Is Google's copying complaint fair or hypocritical?

When involved in a spat over allegations of unauthorized copying or misappropriation of content and ideas, Google -- fairly or not -- usually plays the villain, accused of parasitically overstepping boundaries to profit from someone else's work.

It's been accused of that many times informally. At times, it has faced copyright lawsuits over services like its Books search engine, Google News site and YouTube video sharing site.

But on Tuesday, Google's role was reversed. It irately charged Microsoft with sneakily capturing the top Google results for various queries and grafting them into the Bing search engine. It lobbed its complaint in an article on the Search Engine Land blog and continued it during an onstage panel at a search event.

While the merits of Google's accusation are up for debate -- Microsoft denies the charge -- the fact that Google chose to complain in such a loud and agitated manner has become fertile ground for analysis and comment by industry observers.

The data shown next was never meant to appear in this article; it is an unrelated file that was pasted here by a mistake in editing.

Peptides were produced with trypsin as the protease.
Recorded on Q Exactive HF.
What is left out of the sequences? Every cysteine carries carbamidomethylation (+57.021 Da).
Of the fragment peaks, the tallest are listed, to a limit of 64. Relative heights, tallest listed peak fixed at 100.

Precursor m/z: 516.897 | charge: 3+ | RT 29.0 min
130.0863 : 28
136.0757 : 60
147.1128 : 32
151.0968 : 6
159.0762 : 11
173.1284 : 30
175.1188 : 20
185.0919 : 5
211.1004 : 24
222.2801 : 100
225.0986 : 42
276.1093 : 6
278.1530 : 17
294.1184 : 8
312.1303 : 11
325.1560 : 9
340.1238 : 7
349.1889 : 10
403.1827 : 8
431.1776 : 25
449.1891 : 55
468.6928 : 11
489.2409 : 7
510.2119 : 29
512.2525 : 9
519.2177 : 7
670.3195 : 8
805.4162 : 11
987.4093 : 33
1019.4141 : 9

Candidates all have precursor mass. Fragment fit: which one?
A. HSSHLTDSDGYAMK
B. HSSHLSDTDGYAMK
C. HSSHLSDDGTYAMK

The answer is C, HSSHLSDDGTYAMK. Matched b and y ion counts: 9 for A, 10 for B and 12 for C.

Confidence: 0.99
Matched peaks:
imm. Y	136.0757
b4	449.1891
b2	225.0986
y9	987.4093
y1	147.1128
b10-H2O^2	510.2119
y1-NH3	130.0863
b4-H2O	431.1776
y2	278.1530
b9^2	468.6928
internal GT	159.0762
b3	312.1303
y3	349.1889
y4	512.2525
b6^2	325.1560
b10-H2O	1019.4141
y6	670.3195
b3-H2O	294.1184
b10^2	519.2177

Opinions range from those who view Google's actions as hypocritical to others who say the company did the right thing by airing its grievance.

Between the two extremes is plenty of speculation. For example, some wonder if the incident reflects a new, more reactive attitude toward slights emanating from Larry Page, the Google co-founder who will become CEO in April and is considered more volatile and less diplomatic than outgoing CEO Eric Schmidt.